Since the birth of the marathon "race" in the 1896 Athens Olympic Games, which recalled the ancient glory of Greece, thousands of runners have followed in the steps of Pheidippides from the City of Marathon to the Panathinaikon Stadium in Athens, where those games were held, and many millions around the world have taken part in similar marathon races. The marathon was one of the original modern Olympic events, and it has become a tradition for the men's Olympic marathon to be the last event of the athletics calendar, with a finish inside the host Olympic stadium and near the closing ceremonies. And readers may well remember, as history seeks to repeat itself, that the marathon of the 2004 Summer Olympics revived the traditional route from Marathon to Athens ending at Panathinaikon Stadium, the venue for the 1896 Summer Olympics.

In so many ways, the marathon has become not only a symbol of our civilization's long and difficult route, the events of today notwithstanding, but also a message like that delivered by Pheidippides 2,500 years ago, a message attesting to the human spirit's victory over fatigue and against overwhelming odds. It also has become a message of hope, faith, peace, and democracy of which Greece and Greeks should be proud, and that the world must never forget.

"Where there is a will there is a way," the saying goes. But, more fundamentally, as I describe in my book, "Prisoners of Our Thoughts," where there is an aim, there is a will. This notion was first espoused by my mentor, Viktor Frankl, whose personal story of finding a reason to live amidst the horrors of the Nazi concentration camps has inspired millions. Indeed, the "will to meaning" (that is, the authentic commitment to meaningful values and goals) can help us rise above and beyond everything we think possible, or think may be impossible -- like running a marathon.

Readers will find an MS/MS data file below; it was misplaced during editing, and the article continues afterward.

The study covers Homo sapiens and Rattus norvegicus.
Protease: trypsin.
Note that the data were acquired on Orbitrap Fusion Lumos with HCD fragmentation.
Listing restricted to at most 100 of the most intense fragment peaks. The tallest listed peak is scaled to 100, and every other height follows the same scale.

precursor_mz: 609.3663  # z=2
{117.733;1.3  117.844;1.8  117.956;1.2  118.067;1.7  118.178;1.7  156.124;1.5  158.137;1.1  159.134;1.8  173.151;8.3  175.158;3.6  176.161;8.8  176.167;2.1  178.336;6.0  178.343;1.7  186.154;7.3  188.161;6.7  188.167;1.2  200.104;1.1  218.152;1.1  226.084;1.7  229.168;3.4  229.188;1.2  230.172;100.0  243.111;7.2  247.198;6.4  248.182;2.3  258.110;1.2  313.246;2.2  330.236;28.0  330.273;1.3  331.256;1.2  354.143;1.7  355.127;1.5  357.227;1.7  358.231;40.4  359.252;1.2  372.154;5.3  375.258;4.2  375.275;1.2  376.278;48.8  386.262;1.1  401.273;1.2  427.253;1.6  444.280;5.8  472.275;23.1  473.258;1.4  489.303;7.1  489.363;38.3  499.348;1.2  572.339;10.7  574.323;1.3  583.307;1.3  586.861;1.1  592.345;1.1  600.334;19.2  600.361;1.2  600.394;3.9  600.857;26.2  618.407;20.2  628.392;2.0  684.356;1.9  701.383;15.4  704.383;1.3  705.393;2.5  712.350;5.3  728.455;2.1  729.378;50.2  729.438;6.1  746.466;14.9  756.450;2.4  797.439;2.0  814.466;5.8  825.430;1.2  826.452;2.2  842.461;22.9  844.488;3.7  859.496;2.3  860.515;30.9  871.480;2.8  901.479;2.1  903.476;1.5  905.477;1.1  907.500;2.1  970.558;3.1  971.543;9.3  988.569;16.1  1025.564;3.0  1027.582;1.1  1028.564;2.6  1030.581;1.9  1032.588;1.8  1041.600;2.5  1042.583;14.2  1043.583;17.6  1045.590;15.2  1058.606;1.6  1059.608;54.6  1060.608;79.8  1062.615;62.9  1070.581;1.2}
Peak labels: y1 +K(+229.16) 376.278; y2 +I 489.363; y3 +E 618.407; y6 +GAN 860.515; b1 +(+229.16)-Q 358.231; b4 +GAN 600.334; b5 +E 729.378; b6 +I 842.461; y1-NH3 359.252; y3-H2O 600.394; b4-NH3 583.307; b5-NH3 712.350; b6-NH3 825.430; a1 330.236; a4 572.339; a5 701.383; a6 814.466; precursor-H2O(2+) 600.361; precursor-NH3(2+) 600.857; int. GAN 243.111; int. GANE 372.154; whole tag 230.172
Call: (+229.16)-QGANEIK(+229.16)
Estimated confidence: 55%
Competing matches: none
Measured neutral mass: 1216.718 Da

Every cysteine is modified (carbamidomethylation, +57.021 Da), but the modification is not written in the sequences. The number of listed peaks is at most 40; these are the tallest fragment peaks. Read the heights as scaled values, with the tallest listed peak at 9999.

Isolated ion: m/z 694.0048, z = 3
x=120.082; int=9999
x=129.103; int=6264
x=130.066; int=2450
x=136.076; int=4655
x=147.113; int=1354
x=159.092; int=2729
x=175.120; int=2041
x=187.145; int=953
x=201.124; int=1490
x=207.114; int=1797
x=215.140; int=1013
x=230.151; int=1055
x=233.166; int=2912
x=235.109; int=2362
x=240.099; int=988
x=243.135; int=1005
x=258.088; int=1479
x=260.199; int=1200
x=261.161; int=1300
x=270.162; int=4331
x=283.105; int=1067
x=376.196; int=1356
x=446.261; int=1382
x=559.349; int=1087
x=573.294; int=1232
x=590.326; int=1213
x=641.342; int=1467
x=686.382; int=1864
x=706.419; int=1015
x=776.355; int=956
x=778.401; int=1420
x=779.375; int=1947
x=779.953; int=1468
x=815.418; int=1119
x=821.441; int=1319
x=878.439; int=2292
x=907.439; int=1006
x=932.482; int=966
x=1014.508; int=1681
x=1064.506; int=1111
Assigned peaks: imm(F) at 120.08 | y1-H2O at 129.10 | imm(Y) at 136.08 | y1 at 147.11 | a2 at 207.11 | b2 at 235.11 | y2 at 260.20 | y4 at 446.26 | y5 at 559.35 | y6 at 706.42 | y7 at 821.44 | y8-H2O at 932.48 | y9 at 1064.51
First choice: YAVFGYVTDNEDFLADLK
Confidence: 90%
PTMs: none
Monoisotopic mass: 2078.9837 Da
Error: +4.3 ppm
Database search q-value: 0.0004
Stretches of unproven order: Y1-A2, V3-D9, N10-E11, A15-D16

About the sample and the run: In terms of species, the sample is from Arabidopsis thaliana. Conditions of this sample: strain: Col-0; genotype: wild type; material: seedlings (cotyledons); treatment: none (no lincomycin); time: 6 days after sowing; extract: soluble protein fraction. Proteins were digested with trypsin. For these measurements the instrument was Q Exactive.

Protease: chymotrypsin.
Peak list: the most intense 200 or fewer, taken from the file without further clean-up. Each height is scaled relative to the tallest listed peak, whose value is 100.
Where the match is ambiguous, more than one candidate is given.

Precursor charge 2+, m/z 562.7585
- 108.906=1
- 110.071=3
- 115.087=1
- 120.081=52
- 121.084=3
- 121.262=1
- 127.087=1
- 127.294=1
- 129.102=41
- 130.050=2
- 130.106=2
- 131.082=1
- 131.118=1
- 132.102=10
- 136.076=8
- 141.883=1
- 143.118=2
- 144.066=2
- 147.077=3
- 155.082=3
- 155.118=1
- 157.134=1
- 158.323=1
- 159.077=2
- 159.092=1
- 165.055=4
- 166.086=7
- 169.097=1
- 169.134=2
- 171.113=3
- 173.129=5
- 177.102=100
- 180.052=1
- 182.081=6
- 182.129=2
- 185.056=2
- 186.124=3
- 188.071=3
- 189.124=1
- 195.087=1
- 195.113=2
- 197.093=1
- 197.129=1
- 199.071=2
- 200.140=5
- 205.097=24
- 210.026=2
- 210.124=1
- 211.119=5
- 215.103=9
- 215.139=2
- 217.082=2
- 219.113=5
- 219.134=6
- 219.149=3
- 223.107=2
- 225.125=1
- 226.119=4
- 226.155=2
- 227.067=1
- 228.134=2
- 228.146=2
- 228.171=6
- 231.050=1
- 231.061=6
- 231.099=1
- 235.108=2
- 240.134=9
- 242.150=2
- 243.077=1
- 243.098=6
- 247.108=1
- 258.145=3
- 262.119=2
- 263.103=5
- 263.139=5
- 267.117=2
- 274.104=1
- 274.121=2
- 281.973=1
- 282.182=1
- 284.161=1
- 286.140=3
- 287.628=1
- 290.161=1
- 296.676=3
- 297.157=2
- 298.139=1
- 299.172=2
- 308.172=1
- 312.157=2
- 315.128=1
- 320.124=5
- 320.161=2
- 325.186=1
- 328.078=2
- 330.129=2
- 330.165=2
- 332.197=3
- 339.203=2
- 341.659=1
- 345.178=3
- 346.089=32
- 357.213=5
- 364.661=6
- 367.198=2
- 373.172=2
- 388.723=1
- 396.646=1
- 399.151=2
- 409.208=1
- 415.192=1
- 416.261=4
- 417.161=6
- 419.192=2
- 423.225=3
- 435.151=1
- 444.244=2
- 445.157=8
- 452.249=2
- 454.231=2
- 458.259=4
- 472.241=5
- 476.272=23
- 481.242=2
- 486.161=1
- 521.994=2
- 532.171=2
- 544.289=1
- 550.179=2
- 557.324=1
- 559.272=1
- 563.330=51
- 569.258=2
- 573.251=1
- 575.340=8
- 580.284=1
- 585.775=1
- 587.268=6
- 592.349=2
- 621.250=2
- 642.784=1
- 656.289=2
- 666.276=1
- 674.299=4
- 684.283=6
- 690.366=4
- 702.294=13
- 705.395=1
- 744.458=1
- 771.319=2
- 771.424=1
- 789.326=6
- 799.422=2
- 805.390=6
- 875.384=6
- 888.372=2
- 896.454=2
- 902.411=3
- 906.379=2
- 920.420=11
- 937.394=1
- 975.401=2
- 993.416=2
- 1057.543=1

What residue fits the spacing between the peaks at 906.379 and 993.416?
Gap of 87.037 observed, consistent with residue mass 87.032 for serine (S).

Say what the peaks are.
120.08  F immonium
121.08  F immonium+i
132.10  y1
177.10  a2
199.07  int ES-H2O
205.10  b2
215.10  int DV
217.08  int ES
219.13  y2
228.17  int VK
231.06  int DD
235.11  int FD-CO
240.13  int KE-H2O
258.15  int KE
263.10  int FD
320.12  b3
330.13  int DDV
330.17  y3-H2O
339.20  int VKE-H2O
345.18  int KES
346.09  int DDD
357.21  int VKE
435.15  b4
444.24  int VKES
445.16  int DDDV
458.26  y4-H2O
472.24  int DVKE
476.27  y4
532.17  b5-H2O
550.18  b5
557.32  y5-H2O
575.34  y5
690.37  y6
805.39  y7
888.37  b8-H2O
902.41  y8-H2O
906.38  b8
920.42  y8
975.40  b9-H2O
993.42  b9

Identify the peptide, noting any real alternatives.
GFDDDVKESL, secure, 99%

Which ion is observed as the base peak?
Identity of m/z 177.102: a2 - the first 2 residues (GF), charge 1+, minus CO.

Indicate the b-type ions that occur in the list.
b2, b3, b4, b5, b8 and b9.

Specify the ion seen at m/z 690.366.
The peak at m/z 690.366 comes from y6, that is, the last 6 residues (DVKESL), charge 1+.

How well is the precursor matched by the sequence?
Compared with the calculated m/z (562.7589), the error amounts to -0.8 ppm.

Let's consider another new "celebrity" on the marathon scene, Edison Pena, one of the 33 trapped Chilean miners, who competed in the New York City Marathon earlier this month. The 34-year-old Edison demonstrated the same true grit and passion that helped him survive more than two months underground when he, struggling in pain, finished the entire course. Despite his swollen knees and horrifying near-death experience only a short time ago, he made it to the finish line carrying not only the Chilean flag but the spirit of Pheidippides with him. His first time away from his native Chile, Edison said that he wanted to motivate other people to also find the courage and strength to transcend their own pain and persevere. Moreover, he described running in the mine as his salvation, his way of proving how much he wanted to live -- a meaningful "aim" if there ever was one.

Running a marathon for Edison is not about a race per se; it is about life. Over the last 2,500 years, our common understanding of the notion of "marathon" is perhaps finally going to return to its Greek roots. Rather than simply trying to win something, enter the record books, or even cross a finish line, the idea of running a marathon now has much deeper meaning. Although similar to the preparation and training, including the "agony of defeat (da feet)," that goes into running a marathon race, running the "Marathon of Life" is much more akin to the meaning-centered message carried so many years ago by the Greek Pheidippides and most recently by the Chilean Edison Pena.


You can find out more about Dr. Alex Pattakos, author of the international bestselling book "Prisoners of Our Thoughts," in his HuffPost bio. You can learn about his new initiative, The OPA Way!® of "living a happy, healthy, meaningful life," as well as join the new OPA! Village (it's free!) at